On Tuesday the 7th of May a great man died. He was Jean Vanier, the founder of L’Arche, an international federation of communities, spread over around 50 countries, for people with developmental disabilities and those who assist them. He was the last of a very special triumvirate, three colossal and hugely influential figures in the church over many years, and that was himself, Mother Theresa, and Brother Roger of Taize. Whenever I was tempted to despair of the church, I could look at these three people, all of whom I met personally, and understand what God’s grace can do in lives that are fully open and docile to the Spirit.
Much will be written about Jean Vanier that will do him much more justice than I ever could, and I have no doubt that his cause will be introduced for Canonization at some stage, and rightly so. I do, however have one or two personal memories to share. I first heard him speak in Dublin in the 1970’s, when I was in the early stages of my student life as a Passionist. The Church of Mary Immaculate, Refuge of Sinners, was, and is, set in the heart of student land in Dublin, and for over 40 years, drawing on the student population, it hosted a very popular Sunday Evening Folk Mass. In the early years they had a lot of guest speakers and on this particular Sunday the speaker was Jean Vanier. I went along with some of my fellow students to what, for most of the congregation, turned out to be a very uncomfortable experience. This was because, on the way into Mass, we had all passed by a beggar on the steps of the church without paying him any heed, and this beggar became the focus of Jean Vanier’s talk that night. He wasn’t moralizing or setting us on a guilt trip, he just spoke powerfully and beautifully about the dignity of every human person, and about the Gospel imperative of love, both principles that underlie the work of the L’Arche communities that he had founded.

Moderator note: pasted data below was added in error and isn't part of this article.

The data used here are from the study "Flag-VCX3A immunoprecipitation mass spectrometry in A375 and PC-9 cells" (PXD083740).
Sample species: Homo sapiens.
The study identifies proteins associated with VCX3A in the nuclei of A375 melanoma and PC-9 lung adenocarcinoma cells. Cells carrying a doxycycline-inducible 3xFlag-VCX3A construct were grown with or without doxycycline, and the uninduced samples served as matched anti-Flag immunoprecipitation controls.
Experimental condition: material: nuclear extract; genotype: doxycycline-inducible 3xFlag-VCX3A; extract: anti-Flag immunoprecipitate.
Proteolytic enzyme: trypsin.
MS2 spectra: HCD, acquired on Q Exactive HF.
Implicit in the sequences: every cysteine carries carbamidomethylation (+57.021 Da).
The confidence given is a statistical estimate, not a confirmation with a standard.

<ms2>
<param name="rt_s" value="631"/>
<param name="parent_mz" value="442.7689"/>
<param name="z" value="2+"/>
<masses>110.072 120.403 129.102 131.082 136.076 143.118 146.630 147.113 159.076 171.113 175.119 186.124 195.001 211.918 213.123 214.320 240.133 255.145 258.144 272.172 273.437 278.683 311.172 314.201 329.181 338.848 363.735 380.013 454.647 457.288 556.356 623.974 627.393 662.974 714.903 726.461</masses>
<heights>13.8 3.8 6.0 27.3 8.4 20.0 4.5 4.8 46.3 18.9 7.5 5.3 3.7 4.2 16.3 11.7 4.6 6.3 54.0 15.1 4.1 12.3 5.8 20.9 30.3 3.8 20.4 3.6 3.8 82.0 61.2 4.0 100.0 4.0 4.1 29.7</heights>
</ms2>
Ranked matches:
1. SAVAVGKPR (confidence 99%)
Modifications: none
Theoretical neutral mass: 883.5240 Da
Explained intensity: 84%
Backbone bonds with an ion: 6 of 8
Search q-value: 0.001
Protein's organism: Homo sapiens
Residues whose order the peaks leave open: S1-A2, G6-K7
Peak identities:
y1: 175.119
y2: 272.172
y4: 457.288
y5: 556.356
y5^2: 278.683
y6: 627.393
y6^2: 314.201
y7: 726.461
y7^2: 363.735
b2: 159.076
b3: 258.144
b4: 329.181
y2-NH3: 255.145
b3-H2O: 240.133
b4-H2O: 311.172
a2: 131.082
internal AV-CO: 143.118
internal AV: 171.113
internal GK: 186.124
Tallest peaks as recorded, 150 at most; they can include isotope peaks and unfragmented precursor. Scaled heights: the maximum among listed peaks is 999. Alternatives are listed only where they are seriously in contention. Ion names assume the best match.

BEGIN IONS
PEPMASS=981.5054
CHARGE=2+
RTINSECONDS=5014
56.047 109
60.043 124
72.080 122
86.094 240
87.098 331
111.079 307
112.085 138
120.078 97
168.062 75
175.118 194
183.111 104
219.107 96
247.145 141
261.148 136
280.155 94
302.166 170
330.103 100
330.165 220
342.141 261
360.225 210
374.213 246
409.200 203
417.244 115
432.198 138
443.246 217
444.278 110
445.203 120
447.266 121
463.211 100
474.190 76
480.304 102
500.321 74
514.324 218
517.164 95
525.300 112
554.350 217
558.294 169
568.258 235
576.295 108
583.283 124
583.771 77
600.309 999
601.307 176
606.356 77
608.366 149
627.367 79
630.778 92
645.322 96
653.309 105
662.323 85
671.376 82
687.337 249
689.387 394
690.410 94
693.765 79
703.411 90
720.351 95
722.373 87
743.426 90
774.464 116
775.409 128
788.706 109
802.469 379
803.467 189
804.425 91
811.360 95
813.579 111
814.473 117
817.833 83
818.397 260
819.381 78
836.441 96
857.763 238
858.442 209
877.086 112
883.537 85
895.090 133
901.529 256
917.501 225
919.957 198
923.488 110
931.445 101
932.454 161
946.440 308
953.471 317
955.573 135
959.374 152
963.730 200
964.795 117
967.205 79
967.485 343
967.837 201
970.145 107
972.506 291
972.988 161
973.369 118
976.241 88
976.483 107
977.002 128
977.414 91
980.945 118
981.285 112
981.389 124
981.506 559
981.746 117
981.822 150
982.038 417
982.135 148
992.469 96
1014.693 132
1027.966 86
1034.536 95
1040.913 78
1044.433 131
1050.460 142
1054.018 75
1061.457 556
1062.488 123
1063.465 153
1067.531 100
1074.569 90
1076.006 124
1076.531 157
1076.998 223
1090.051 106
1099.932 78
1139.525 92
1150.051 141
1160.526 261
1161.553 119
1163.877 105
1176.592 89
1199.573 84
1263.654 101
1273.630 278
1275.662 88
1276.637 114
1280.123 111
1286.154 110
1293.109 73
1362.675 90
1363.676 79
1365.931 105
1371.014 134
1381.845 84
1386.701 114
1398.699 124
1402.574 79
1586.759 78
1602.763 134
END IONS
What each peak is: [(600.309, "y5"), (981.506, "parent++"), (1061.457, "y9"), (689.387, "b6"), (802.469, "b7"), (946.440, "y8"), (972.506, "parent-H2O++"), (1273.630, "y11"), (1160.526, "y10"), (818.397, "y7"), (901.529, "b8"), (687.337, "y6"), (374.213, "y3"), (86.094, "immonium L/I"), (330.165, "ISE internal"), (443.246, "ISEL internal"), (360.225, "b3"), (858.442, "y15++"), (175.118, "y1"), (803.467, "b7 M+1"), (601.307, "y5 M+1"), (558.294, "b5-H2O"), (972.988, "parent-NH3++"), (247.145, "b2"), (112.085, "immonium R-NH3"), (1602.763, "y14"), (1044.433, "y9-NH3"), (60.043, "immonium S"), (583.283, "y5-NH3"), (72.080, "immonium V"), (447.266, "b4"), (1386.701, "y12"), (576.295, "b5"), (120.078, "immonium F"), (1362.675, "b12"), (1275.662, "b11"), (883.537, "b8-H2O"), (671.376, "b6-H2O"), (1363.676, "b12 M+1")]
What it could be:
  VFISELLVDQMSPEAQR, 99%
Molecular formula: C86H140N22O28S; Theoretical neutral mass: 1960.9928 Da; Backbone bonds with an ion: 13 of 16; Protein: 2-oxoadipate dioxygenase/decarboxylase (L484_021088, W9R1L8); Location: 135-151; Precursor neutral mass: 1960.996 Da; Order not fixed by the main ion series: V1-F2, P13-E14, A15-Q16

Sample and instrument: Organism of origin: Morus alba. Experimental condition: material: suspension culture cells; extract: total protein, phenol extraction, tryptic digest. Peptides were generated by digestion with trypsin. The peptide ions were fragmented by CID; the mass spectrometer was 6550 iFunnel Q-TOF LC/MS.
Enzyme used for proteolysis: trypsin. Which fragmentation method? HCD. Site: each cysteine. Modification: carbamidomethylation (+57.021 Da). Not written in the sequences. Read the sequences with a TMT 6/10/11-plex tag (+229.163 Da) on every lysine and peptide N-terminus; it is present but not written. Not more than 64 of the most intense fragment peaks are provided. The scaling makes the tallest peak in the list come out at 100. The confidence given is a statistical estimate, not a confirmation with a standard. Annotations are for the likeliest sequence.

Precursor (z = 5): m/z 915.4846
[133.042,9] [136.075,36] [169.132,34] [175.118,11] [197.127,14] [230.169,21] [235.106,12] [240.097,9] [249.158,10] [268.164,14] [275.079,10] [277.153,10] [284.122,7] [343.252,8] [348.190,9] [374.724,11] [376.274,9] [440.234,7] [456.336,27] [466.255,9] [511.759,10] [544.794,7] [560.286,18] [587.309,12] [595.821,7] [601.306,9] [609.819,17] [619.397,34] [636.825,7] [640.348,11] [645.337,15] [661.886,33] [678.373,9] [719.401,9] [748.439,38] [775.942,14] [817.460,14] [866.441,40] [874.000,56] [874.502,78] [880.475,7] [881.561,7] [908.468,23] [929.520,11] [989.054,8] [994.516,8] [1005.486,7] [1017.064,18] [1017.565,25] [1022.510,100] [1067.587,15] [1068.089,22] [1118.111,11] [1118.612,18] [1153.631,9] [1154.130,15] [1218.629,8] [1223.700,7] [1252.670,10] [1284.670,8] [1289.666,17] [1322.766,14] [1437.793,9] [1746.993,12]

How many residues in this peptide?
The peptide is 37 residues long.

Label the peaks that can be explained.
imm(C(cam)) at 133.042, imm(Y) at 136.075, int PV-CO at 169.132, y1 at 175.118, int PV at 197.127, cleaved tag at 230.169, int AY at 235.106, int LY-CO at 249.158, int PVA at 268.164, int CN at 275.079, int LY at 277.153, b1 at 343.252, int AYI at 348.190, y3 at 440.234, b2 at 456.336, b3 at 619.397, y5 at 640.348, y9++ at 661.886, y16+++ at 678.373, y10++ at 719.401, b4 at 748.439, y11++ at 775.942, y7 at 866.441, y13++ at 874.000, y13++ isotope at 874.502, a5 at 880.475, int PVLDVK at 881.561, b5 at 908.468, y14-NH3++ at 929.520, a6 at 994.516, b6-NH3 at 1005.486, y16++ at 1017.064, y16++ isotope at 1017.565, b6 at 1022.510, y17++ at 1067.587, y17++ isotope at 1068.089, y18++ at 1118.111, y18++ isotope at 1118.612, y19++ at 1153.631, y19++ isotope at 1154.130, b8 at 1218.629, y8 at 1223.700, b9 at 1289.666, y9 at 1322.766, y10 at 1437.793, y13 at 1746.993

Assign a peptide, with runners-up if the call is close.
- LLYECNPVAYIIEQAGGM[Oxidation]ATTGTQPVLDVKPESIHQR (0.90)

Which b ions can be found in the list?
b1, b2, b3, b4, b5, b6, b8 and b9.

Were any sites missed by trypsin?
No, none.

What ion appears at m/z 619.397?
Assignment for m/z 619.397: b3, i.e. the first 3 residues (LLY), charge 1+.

Getting over my discomfort, I began to read Jean Vanier’s books and I got involved with an organization in Ireland called CASA, the Caring and Sharing Association, which, inspired by Jean Vanier, was also about building relationships between people with disabilities of various kinds and their helpers. Much of the work of CASA centred around local group gatherings and annual pilgrimages to Lourdes until, in the late 1980’s, we decided to set up some break houses, where those with disabilities and their helpers would live together for a time. CASA had a very charismatic leader, one of those people who, when he sets his mind to something, usually makes it happen. And, so it was, that myself and two others found ourselves heading off to Trosly in France, where L’Arche had first begun, to spend a week with the community there, and to seek the wise advice of Jean Vanier on the setting up of our break houses.
I almost missed the trip as, while on holiday on Achill Island, County Mayo, earlier that summer, I burned my feet very badly in the sun. I ended up making the journey to Trosly in flip-flops as there was no possible way I could put shoes on my poor swollen feet. I was in agony, but nothing would have made me give up on this experience. Each day, while we were there, I would flip-flop along the corridor, and shimmy into a little room, where we would sit for ages and chat, but mostly listen, to this beautiful, gentle man, who exuded love and compassion in every word he spoke. When I would later describe the experience to others, I would say that, in those moments, I knew I was in the presence of true holiness, and that God shone from the inside out of this amazing, yet incredibly humble person. I would later use the same expression for being in the presence of Mother Theresa and Brother Roger. I was also privileged, in the years after, to be invited to give some Retreats to the L’Arche Communities in Ireland – different from any other Retreats I ever gave, before or since, and wonderful.
I hope that this holy triumvirate are now enjoying each other’s company in the Community of God’s Kingdom in heaven. I thank each of them for how they influenced my life, inspired my faith, and showed me what Christ’s Church, at its very best, can be. Rest in Peace. Amen.